Booklist, September 15, 2001, Paula Luedtke, review of The Pillars of the World, p. 200; October 1, 2002, Paula Luedtke, review of Shadows and Light, p. 307; October 1, 2002, Paula Luedtke, review of Shadows and Light, p. 307; February 15, 2006, Paula Luedtke, review of Sebastian, p. 54.

Kliatt, January, 2002, Judith H. Silverman, review of The Pillars of the World, p. 15; March, 2003, Liz LaValley, review of Shadows and Light, p. 30.

Library Journal, February 15, 1998, Jackie Cassada, review of Daughter of the Blood, p. 174; January 1, 2005, Jackie Cassada, review of Dreams Made Flesh, p. 102; January 1, 2006, Jackie Cassada, review of Sebastian, p. 104; February 15, 2007, Jackie Cassada, review of Belladonna, p. 116.

Midwest Book Review, January, 2005, Harriet Klausner, review of Dreams Made Flesh.

Publishers Weekly, December 20, 2004, review of Dreams Made Flesh, p. 41; December 5, 2005, review of Sebastian, p. 36; January 8, 2007, review of Belladonna, p. 38; December 17, 2007, review of Tangled Webs, p. 38.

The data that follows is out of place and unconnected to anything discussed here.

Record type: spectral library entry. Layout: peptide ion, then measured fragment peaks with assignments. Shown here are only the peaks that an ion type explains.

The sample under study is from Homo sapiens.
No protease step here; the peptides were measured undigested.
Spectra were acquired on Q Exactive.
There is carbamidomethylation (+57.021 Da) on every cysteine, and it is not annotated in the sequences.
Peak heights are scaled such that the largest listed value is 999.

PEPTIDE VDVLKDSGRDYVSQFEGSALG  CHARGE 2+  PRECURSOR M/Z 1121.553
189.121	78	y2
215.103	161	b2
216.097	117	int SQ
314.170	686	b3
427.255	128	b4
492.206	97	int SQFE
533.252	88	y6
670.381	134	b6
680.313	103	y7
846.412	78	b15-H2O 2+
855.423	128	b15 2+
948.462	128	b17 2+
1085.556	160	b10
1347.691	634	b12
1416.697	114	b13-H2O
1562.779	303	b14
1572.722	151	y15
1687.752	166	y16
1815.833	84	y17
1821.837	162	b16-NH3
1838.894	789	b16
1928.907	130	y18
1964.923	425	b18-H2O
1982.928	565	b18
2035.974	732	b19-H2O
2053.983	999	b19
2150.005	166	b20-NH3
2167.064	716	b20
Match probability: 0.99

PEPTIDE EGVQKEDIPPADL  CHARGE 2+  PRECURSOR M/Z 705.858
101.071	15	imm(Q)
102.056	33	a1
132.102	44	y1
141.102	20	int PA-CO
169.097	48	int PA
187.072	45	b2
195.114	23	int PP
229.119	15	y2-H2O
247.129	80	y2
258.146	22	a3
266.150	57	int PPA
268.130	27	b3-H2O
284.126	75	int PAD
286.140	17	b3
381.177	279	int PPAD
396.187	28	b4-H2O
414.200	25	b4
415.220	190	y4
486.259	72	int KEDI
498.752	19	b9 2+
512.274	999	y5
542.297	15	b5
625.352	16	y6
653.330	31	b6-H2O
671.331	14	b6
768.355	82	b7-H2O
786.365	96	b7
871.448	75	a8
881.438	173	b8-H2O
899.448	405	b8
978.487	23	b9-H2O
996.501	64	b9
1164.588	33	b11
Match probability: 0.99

Science Fiction Chronicle, August-September, 2000, Don D'Ammassa, review of The Invisible Ring, p. 45.

Voice of Youth Advocates, June, 2003, review of Shadows and Light, p. 146.


Anne Bishop Home Page, (February 12, 2008).

Civil Bitch, (November 12, 2007), Shelly Hattan, review of Belladonna., (February 12, 2008), Shelley Dodge, interview with Bishop.

Warpcore SF, (February 12, 2008), Rosalind Jackson, reviews of Daughter of the Blood, Heir to the Shadows, The Invisible Ring, The Pillars of the World, Shadows and Light, The House of Gaian, Dreams Made Flesh, Sebastian, Queen of the Darkness.

World of Wonder, (December 21, 2007), Harriet Klausner, review of Tangled Webs.

About this article

Bishop, Anne

Updated About content Print Article